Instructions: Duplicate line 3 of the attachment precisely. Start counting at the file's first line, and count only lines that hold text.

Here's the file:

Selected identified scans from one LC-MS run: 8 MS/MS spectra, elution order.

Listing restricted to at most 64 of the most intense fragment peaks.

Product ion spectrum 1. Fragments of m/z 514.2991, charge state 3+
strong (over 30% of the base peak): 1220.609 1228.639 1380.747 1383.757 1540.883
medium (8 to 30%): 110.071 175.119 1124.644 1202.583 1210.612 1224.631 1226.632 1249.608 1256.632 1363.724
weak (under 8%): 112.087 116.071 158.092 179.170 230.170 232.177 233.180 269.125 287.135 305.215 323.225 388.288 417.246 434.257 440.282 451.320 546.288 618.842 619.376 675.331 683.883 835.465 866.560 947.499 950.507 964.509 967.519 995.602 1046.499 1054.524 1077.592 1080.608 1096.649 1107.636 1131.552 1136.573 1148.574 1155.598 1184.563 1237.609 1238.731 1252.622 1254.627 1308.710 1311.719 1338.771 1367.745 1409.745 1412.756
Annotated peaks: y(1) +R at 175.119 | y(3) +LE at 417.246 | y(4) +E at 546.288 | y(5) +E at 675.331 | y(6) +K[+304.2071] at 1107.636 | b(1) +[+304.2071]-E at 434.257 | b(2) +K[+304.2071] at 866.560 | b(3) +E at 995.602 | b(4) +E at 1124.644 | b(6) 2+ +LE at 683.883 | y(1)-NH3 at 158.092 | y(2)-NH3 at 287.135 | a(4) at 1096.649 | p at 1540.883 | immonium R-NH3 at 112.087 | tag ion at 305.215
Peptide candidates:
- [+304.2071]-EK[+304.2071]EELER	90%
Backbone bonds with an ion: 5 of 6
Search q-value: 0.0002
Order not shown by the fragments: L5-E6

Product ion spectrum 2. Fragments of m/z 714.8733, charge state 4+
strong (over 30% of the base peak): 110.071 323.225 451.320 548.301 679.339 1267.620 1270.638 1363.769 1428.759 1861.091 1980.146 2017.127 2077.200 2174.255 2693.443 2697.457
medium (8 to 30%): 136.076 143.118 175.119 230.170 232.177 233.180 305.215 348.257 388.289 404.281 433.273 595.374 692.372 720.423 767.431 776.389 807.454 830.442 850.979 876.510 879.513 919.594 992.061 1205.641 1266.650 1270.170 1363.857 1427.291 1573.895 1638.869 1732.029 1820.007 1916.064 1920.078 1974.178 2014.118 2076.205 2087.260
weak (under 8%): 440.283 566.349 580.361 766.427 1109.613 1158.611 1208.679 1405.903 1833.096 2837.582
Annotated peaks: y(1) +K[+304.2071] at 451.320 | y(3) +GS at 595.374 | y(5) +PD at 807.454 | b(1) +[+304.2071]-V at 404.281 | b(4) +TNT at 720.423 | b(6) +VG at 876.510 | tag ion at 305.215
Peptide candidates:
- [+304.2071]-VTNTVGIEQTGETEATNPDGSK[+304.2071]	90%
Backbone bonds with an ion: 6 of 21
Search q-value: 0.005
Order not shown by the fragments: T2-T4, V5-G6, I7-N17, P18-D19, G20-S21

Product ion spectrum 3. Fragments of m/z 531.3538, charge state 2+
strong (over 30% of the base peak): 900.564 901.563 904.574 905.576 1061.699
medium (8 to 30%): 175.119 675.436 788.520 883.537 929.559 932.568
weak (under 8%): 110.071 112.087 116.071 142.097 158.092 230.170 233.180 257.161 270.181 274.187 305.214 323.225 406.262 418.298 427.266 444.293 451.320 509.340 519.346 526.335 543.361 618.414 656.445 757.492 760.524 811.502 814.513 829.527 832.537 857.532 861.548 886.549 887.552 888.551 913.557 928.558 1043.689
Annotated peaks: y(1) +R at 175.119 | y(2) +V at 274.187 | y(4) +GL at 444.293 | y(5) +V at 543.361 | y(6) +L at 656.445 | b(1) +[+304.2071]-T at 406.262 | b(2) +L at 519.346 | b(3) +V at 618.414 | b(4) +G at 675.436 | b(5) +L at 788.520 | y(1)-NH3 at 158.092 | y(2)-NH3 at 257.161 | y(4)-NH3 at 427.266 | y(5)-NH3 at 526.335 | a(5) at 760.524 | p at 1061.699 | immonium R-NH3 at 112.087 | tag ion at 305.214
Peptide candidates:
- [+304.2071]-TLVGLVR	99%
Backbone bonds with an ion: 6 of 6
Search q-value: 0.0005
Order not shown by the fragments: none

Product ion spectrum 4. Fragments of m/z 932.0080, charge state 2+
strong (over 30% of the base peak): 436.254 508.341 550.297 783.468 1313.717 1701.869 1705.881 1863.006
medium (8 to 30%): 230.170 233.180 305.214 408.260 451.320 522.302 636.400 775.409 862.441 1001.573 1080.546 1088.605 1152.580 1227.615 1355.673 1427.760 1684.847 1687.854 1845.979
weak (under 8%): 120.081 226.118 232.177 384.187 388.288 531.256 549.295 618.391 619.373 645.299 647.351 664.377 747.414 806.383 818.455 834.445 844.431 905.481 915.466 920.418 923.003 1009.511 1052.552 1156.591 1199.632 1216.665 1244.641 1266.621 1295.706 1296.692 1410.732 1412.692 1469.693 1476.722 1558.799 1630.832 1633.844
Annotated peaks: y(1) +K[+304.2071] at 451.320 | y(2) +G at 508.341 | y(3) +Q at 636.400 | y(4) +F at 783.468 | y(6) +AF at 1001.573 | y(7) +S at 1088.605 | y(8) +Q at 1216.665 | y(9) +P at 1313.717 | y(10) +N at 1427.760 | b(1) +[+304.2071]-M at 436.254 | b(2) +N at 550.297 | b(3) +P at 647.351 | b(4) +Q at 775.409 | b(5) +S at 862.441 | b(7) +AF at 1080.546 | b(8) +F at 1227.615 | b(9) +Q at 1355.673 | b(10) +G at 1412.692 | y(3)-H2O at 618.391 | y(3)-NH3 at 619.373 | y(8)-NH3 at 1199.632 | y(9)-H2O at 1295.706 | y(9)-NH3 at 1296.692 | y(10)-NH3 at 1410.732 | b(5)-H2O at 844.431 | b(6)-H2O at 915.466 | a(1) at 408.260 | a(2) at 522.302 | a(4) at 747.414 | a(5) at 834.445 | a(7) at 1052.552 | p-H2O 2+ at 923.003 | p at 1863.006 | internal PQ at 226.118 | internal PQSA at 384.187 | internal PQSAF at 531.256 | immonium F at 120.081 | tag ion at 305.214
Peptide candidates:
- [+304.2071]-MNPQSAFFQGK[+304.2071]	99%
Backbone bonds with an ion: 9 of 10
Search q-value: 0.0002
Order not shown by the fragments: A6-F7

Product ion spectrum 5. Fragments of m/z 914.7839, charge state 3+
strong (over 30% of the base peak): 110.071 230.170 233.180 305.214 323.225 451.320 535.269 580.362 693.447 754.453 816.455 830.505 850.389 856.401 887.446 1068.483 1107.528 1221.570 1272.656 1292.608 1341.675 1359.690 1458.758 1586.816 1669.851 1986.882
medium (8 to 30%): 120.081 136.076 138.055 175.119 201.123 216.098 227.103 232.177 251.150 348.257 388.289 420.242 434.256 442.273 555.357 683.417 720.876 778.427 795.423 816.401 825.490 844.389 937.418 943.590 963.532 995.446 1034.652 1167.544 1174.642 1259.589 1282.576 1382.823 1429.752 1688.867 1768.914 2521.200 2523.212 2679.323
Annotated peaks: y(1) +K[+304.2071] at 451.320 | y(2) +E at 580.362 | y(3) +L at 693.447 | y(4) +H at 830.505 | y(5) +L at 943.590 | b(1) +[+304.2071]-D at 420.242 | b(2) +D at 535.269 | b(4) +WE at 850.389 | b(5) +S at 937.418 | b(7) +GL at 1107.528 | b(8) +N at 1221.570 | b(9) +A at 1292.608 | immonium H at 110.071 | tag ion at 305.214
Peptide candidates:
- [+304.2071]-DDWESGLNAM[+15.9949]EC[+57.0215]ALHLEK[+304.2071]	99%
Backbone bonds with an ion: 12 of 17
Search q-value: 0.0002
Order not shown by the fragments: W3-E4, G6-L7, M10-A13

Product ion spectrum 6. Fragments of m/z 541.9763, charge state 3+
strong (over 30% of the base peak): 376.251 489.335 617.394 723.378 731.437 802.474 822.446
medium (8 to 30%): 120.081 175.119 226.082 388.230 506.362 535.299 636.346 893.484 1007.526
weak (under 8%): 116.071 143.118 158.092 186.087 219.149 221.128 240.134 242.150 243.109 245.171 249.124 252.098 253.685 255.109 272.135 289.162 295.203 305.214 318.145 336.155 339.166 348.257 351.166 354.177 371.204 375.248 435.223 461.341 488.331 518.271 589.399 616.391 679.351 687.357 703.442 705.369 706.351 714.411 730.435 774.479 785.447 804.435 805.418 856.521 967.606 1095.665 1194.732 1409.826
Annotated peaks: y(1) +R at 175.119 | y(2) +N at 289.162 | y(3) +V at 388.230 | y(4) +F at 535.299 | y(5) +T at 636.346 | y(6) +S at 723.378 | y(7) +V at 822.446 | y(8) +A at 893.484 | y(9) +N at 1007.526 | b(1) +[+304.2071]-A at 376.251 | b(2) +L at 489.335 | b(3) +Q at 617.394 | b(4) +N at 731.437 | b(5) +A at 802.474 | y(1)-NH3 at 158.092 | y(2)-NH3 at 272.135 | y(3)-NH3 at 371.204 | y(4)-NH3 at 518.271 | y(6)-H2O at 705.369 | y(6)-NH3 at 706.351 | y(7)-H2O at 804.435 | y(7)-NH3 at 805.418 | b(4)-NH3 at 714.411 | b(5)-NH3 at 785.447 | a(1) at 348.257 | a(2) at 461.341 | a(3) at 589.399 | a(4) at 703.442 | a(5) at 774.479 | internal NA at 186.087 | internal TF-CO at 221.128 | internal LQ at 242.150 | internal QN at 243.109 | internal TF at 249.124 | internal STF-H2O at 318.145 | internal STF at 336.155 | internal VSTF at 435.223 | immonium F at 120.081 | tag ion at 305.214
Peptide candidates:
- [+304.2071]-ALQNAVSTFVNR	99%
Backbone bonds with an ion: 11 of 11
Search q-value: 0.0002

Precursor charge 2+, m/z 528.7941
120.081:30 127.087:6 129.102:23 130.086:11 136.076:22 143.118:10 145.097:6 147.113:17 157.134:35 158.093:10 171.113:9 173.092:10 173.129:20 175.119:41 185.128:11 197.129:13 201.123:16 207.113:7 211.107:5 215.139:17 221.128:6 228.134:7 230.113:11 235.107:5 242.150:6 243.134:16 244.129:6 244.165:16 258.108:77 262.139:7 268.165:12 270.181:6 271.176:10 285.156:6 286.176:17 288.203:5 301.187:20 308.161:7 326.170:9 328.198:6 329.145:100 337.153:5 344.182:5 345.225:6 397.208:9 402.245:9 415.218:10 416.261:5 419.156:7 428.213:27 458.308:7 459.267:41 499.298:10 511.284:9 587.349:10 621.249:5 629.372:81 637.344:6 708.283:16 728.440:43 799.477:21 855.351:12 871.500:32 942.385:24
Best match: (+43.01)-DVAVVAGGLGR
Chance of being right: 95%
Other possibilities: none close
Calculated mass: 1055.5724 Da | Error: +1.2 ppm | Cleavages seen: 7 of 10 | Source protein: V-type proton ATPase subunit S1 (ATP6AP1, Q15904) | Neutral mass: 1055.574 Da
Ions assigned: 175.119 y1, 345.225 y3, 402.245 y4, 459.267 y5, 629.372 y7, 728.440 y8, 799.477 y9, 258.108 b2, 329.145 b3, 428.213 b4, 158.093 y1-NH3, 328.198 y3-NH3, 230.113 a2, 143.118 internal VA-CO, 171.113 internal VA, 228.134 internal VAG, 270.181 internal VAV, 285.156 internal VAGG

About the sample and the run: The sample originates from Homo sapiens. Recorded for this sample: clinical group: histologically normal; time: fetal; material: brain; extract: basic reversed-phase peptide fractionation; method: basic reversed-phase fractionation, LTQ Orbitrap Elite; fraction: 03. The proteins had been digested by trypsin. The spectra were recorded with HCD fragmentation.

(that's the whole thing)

Product ion spectrum 1. Fragments of m/z 514.2991, charge state 3+